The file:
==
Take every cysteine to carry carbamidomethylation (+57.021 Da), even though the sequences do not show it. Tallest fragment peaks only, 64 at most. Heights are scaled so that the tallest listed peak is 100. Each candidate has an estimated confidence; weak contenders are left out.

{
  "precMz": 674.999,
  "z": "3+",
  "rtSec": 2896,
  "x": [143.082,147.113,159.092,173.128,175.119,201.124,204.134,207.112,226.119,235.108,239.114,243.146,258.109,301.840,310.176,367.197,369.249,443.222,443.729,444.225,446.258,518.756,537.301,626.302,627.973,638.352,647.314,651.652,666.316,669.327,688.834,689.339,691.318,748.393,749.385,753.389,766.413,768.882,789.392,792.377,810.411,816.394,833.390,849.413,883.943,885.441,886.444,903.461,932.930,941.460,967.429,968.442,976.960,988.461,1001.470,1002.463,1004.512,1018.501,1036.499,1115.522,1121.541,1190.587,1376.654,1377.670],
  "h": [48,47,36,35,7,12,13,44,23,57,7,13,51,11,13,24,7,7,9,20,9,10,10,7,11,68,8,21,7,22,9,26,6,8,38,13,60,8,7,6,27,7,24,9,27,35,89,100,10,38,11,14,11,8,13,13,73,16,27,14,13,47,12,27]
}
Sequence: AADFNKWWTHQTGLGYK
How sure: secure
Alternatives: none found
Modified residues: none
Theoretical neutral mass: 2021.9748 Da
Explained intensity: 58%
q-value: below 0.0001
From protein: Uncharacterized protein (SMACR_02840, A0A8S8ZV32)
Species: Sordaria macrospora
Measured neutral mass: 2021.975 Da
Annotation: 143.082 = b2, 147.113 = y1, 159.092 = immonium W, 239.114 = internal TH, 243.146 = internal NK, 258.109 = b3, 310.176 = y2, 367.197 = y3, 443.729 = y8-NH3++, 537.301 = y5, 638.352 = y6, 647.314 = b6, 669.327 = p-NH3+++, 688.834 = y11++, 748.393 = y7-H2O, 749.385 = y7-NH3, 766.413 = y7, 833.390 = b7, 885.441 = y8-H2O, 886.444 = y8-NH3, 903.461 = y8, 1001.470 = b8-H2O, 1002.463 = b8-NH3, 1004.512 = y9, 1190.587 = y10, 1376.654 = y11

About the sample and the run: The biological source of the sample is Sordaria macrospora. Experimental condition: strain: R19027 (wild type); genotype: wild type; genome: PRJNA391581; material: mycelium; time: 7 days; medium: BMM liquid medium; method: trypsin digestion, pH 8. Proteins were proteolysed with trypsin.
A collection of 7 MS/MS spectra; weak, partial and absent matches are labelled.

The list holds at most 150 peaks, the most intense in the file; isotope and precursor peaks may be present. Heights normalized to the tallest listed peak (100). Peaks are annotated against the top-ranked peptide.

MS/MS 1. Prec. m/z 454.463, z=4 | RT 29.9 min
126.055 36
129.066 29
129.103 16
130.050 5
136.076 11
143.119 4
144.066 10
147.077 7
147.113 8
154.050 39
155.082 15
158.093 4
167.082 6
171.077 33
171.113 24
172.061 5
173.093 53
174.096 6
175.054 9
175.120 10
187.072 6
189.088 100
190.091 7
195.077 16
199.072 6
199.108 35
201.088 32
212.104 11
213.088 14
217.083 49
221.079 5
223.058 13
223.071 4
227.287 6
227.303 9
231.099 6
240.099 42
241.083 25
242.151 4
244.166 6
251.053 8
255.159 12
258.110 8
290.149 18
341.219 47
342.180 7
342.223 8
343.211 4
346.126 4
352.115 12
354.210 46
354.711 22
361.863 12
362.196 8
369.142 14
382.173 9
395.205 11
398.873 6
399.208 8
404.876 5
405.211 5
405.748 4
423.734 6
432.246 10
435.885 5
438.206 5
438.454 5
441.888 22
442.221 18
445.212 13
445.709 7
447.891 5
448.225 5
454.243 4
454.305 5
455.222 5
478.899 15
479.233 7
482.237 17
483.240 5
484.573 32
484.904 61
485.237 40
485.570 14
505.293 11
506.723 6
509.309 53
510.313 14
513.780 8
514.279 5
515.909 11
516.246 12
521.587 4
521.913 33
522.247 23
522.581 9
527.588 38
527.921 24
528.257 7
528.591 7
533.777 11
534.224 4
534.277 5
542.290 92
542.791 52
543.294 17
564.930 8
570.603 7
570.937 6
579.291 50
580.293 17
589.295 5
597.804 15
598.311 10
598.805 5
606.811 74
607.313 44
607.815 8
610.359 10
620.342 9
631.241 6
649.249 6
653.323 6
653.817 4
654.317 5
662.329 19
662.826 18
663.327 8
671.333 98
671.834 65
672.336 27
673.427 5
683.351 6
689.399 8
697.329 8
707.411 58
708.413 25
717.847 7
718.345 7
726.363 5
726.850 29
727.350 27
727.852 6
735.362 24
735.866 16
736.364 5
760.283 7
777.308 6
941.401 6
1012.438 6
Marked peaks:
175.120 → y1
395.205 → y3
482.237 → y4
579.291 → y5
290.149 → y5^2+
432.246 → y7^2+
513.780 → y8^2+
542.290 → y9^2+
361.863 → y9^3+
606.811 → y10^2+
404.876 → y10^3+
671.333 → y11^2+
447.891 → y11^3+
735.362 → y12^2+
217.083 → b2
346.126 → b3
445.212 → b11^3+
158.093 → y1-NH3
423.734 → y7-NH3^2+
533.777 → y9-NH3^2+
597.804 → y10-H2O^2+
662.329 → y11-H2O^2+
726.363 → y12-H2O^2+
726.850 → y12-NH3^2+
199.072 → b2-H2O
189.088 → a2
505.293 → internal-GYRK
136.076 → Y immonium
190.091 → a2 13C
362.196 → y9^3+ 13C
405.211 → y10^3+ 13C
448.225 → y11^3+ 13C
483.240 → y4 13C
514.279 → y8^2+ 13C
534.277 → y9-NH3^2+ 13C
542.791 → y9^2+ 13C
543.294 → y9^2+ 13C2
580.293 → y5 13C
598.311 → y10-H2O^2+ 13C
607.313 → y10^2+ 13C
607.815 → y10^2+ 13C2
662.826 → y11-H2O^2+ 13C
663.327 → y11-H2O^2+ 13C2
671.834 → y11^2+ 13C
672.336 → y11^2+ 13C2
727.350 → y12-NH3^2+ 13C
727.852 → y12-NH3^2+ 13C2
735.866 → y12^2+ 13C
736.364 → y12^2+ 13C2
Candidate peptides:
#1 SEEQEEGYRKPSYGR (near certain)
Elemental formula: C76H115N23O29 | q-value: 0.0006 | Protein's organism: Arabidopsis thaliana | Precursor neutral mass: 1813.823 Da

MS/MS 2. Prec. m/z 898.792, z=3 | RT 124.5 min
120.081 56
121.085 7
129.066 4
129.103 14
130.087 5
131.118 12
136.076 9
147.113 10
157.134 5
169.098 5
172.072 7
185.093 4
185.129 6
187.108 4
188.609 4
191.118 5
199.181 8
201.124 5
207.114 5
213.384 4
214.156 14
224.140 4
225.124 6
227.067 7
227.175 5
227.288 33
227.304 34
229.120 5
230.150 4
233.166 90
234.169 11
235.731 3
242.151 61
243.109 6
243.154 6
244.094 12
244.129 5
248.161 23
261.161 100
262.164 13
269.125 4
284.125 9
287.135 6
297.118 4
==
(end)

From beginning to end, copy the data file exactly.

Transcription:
Take every cysteine to carry carbamidomethylation (+57.021 Da), even though the sequences do not show it. Tallest fragment peaks only, 64 at most. Heights are scaled so that the tallest listed peak is 100. Each candidate has an estimated confidence; weak contenders are left out.

{
  "precMz": 674.999,
  "z": "3+",
  "rtSec": 2896,
  "x": [143.082,147.113,159.092,173.128,175.119,201.124,204.134,207.112,226.119,235.108,239.114,243.146,258.109,301.840,310.176,367.197,369.249,443.222,443.729,444.225,446.258,518.756,537.301,626.302,627.973,638.352,647.314,651.652,666.316,669.327,688.834,689.339,691.318,748.393,749.385,753.389,766.413,768.882,789.392,792.377,810.411,816.394,833.390,849.413,883.943,885.441,886.444,903.461,932.930,941.460,967.429,968.442,976.960,988.461,1001.470,1002.463,1004.512,1018.501,1036.499,1115.522,1121.541,1190.587,1376.654,1377.670],
  "h": [48,47,36,35,7,12,13,44,23,57,7,13,51,11,13,24,7,7,9,20,9,10,10,7,11,68,8,21,7,22,9,26,6,8,38,13,60,8,7,6,27,7,24,9,27,35,89,100,10,38,11,14,11,8,13,13,73,16,27,14,13,47,12,27]
}
Sequence: AADFNKWWTHQTGLGYK
How sure: secure
Alternatives: none found
Modified residues: none
Theoretical neutral mass: 2021.9748 Da
Explained intensity: 58%
q-value: below 0.0001
From protein: Uncharacterized protein (SMACR_02840, A0A8S8ZV32)
Species: Sordaria macrospora
Measured neutral mass: 2021.975 Da
Annotation: 143.082 = b2, 147.113 = y1, 159.092 = immonium W, 239.114 = internal TH, 243.146 = internal NK, 258.109 = b3, 310.176 = y2, 367.197 = y3, 443.729 = y8-NH3++, 537.301 = y5, 638.352 = y6, 647.314 = b6, 669.327 = p-NH3+++, 688.834 = y11++, 748.393 = y7-H2O, 749.385 = y7-NH3, 766.413 = y7, 833.390 = b7, 885.441 = y8-H2O, 886.444 = y8-NH3, 903.461 = y8, 1001.470 = b8-H2O, 1002.463 = b8-NH3, 1004.512 = y9, 1190.587 = y10, 1376.654 = y11

About the sample and the run: The biological source of the sample is Sordaria macrospora. Experimental condition: strain: R19027 (wild type); genotype: wild type; genome: PRJNA391581; material: mycelium; time: 7 days; medium: BMM liquid medium; method: trypsin digestion, pH 8. Proteins were proteolysed with trypsin.
A collection of 7 MS/MS spectra; weak, partial and absent matches are labelled.

The list holds at most 150 peaks, the most intense in the file; isotope and precursor peaks may be present. Heights normalized to the tallest listed peak (100). Peaks are annotated against the top-ranked peptide.

MS/MS 1. Prec. m/z 454.463, z=4 | RT 29.9 min
126.055 36
129.066 29
129.103 16
130.050 5
136.076 11
143.119 4
144.066 10
147.077 7
147.113 8
154.050 39
155.082 15
158.093 4
167.082 6
171.077 33
171.113 24
172.061 5
173.093 53
174.096 6
175.054 9
175.120 10
187.072 6
189.088 100
190.091 7
195.077 16
199.072 6
199.108 35
201.088 32
212.104 11
213.088 14
217.083 49
221.079 5
223.058 13
223.071 4
227.287 6
227.303 9
231.099 6
240.099 42
241.083 25
242.151 4
244.166 6
251.053 8
255.159 12
258.110 8
290.149 18
341.219 47
342.180 7
342.223 8
343.211 4
346.126 4
352.115 12
354.210 46
354.711 22
361.863 12
362.196 8
369.142 14
382.173 9
395.205 11
398.873 6
399.208 8
404.876 5
405.211 5
405.748 4
423.734 6
432.246 10
435.885 5
438.206 5
438.454 5
441.888 22
442.221 18
445.212 13
445.709 7
447.891 5
448.225 5
454.243 4
454.305 5
455.222 5
478.899 15
479.233 7
482.237 17
483.240 5
484.573 32
484.904 61
485.237 40
485.570 14
505.293 11
506.723 6
509.309 53
510.313 14
513.780 8
514.279 5
515.909 11
516.246 12
521.587 4
521.913 33
522.247 23
522.581 9
527.588 38
527.921 24
528.257 7
528.591 7
533.777 11
534.224 4
534.277 5
542.290 92
542.791 52
543.294 17
564.930 8
570.603 7
570.937 6
579.291 50
580.293 17
589.295 5
597.804 15
598.311 10
598.805 5
606.811 74
607.313 44
607.815 8
610.359 10
620.342 9
631.241 6
649.249 6
653.323 6
653.817 4
654.317 5
662.329 19
662.826 18
663.327 8
671.333 98
671.834 65
672.336 27
673.427 5
683.351 6
689.399 8
697.329 8
707.411 58
708.413 25
717.847 7
718.345 7
726.363 5
726.850 29
727.350 27
727.852 6
735.362 24
735.866 16
736.364 5
760.283 7
777.308 6
941.401 6
1012.438 6
Marked peaks:
175.120 → y1
395.205 → y3
482.237 → y4
579.291 → y5
290.149 → y5^2+
432.246 → y7^2+
513.780 → y8^2+
542.290 → y9^2+
361.863 → y9^3+
606.811 → y10^2+
404.876 → y10^3+
671.333 → y11^2+
447.891 → y11^3+
735.362 → y12^2+
217.083 → b2
346.126 → b3
445.212 → b11^3+
158.093 → y1-NH3
423.734 → y7-NH3^2+
533.777 → y9-NH3^2+
597.804 → y10-H2O^2+
662.329 → y11-H2O^2+
726.363 → y12-H2O^2+
726.850 → y12-NH3^2+
199.072 → b2-H2O
189.088 → a2
505.293 → internal-GYRK
136.076 → Y immonium
190.091 → a2 13C
362.196 → y9^3+ 13C
405.211 → y10^3+ 13C
448.225 → y11^3+ 13C
483.240 → y4 13C
514.279 → y8^2+ 13C
534.277 → y9-NH3^2+ 13C
542.791 → y9^2+ 13C
543.294 → y9^2+ 13C2
580.293 → y5 13C
598.311 → y10-H2O^2+ 13C
607.313 → y10^2+ 13C
607.815 → y10^2+ 13C2
662.826 → y11-H2O^2+ 13C
663.327 → y11-H2O^2+ 13C2
671.834 → y11^2+ 13C
672.336 → y11^2+ 13C2
727.350 → y12-NH3^2+ 13C
727.852 → y12-NH3^2+ 13C2
735.866 → y12^2+ 13C
736.364 → y12^2+ 13C2
Candidate peptides:
#1 SEEQEEGYRKPSYGR (near certain)
Elemental formula: C76H115N23O29 | q-value: 0.0006 | Protein's organism: Arabidopsis thaliana | Precursor neutral mass: 1813.823 Da

MS/MS 2. Prec. m/z 898.792, z=3 | RT 124.5 min
120.081 56
121.085 7
129.066 4
129.103 14
130.087 5
131.118 12
136.076 9
147.113 10
157.134 5
169.098 5
172.072 7
185.093 4
185.129 6
187.108 4
188.609 4
191.118 5
199.181 8
201.124 5
207.114 5
213.384 4
214.156 14
224.140 4
225.124 6
227.067 7
227.175 5
227.288 33
227.304 34
229.120 5
230.150 4
233.166 90
234.169 11
235.731 3
242.151 61
243.109 6
243.154 6
244.094 12
244.129 5
248.161 23
261.161 100
262.164 13
269.125 4
284.125 9
287.135 6
297.118 4